March 10th, 2021 Newsletter
Watch Me Paint
THE BLUENOSE (pt. 4)
Queen of the North Atlantic
100th Anniversary Painting
a brief history.
The immortality of the BLUENOSE legend was achieved when it was engraved on the tail of the Canadian dime for the first time in 1937; however, the Nova Scotian schooner represents more than just 10￠ Canadian coin.
Designed and engineered by a Nova Scotian fisherman, William J. Roue was determined to create a vessel that was as fast as it was functional. He knew that if he could return cod back to the Lunenburg port faster than other schooners, he would be able to get the best price for his catch. In its prime, BLUENOSE held the record for bringing back the largest catch to Port Lunenburg in all of history.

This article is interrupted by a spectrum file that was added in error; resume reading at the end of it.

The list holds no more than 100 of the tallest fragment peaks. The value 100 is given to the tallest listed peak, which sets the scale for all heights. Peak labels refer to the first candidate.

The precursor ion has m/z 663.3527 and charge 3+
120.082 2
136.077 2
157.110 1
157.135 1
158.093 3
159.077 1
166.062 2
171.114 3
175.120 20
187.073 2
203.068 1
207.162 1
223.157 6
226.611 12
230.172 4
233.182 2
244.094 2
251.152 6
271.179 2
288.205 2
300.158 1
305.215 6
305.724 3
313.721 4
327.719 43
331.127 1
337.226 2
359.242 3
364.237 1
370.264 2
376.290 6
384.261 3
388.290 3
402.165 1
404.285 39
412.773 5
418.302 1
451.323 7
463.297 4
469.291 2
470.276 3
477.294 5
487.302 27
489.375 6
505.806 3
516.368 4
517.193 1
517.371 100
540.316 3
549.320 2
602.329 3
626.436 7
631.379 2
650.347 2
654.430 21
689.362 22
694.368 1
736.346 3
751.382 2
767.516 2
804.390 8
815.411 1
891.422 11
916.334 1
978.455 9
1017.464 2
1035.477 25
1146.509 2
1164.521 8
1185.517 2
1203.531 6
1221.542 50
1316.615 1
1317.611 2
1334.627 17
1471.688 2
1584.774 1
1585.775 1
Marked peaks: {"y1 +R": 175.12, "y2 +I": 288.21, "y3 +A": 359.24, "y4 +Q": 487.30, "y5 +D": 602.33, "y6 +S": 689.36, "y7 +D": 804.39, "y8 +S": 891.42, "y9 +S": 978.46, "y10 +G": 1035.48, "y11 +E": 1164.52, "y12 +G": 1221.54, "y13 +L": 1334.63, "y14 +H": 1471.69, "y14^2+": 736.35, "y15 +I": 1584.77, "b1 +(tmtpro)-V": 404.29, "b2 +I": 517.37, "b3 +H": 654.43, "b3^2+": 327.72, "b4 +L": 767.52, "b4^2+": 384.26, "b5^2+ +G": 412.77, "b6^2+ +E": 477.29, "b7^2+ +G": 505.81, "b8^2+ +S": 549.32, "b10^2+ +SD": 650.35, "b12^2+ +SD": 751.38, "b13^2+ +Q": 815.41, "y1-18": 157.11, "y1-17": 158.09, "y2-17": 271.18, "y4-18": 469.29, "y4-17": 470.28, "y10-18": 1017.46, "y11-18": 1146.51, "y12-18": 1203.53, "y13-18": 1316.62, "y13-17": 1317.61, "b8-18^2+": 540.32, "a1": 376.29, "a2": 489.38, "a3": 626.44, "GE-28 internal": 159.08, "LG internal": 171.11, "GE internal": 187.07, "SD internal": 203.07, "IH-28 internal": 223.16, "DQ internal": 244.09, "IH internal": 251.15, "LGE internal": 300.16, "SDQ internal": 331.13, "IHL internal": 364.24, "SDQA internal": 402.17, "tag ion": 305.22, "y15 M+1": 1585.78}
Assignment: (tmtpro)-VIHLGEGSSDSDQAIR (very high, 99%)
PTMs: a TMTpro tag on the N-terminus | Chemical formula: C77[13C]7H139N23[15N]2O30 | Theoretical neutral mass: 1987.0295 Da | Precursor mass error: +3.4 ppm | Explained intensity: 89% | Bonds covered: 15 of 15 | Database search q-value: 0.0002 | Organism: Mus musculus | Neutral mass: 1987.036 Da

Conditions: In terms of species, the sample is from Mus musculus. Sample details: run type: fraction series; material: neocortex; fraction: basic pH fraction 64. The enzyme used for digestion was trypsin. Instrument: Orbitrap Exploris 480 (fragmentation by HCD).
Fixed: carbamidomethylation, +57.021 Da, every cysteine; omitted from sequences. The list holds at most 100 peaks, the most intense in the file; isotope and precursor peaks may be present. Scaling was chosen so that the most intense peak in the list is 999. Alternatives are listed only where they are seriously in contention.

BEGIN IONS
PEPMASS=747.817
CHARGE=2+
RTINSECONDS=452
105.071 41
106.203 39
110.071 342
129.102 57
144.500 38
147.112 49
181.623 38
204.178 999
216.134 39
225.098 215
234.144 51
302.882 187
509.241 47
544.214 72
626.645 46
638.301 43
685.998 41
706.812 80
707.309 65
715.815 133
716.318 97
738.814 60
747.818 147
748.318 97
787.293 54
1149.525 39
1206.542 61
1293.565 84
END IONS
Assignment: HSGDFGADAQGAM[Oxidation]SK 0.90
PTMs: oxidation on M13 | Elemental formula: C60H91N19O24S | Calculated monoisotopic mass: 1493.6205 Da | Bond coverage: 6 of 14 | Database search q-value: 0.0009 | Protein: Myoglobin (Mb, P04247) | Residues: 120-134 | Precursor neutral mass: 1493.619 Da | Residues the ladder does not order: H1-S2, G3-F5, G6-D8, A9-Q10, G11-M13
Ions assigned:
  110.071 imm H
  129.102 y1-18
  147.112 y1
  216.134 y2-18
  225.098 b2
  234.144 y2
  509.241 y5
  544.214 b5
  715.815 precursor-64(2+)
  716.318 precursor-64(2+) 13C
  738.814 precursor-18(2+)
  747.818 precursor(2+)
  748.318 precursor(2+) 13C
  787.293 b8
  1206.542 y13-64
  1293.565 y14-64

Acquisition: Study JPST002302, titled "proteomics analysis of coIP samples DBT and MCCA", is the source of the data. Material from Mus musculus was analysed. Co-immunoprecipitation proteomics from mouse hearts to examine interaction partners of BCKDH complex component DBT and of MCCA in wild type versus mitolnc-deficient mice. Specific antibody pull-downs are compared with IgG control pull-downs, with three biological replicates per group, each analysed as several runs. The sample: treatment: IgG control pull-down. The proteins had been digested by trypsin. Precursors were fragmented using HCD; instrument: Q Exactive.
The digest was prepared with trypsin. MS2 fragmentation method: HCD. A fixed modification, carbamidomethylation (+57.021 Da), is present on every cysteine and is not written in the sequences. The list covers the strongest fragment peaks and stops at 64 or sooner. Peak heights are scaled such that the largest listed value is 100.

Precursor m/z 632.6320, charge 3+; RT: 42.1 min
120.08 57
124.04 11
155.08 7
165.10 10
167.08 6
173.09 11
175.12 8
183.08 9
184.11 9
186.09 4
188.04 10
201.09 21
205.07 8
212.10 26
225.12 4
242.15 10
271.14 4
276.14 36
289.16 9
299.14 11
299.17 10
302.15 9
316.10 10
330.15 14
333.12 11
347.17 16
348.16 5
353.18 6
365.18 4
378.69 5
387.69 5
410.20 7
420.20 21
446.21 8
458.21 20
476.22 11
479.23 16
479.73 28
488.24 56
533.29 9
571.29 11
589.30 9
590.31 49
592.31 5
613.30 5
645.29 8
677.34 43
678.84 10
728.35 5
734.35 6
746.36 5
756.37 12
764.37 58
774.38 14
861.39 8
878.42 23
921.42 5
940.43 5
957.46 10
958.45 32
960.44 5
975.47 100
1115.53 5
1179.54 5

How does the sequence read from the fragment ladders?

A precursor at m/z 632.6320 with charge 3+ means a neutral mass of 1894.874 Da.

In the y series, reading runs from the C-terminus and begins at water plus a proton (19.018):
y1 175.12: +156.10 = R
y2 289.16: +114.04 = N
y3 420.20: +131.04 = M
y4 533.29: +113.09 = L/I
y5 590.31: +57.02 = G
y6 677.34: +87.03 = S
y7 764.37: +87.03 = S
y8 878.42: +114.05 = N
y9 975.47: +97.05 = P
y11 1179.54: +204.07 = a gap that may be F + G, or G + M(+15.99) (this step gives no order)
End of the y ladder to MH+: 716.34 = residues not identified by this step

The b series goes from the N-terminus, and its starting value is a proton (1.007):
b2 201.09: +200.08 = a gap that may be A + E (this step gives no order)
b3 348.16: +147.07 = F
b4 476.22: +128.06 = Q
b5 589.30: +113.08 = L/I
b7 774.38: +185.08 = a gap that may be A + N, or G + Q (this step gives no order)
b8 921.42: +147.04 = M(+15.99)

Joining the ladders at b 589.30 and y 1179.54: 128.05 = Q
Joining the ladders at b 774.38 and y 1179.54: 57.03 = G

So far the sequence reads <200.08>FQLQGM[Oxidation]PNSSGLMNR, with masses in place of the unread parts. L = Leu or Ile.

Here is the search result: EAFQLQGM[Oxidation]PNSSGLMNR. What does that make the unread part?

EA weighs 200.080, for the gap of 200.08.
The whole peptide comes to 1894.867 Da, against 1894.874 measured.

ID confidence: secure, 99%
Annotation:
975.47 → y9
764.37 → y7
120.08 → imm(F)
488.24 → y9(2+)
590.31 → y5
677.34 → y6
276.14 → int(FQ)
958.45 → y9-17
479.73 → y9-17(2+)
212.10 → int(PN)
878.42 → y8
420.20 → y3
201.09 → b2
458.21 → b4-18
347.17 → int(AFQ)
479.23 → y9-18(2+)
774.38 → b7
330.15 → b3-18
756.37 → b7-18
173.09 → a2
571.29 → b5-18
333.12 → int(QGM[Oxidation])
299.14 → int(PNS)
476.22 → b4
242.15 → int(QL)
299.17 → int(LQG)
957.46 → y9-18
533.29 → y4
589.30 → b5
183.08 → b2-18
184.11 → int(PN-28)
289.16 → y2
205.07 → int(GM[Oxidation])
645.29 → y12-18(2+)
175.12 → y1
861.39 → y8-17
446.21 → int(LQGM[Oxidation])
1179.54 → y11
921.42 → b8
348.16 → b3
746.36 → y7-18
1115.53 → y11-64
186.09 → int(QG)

Roue simultaneously designed BLUENOSE to be a competitive racing vessel that would take part in a multitude of regattas (boat races). In 1921, BLUENOSE set sail to compete in the International Fisherman’s Race, where it was pinned against a fleet of ‘unbeatable’ American challengers. The Canadian BLUENOSE outraced its competitors by 2.61 knots, and achieved the winning cup not once, not twice but three years in a row.
Unfortunately, while making a shipment delivery of rum, sugar and bananas during an overpowering storm, the BLUENOSE hit a reef near the port of Haiti and sank down to the bottom of the sea to meet its material end. Nonetheless, the legacy we as Canadians own of its unconquerable speed lives on to this day.
Now, every time a Canadian holds a dime, they are subtly reminded of the great heights we’ve achieved with our North Atlantic Queen.
Because of the BLUENOSE, I am #PROUD to be a Canadian.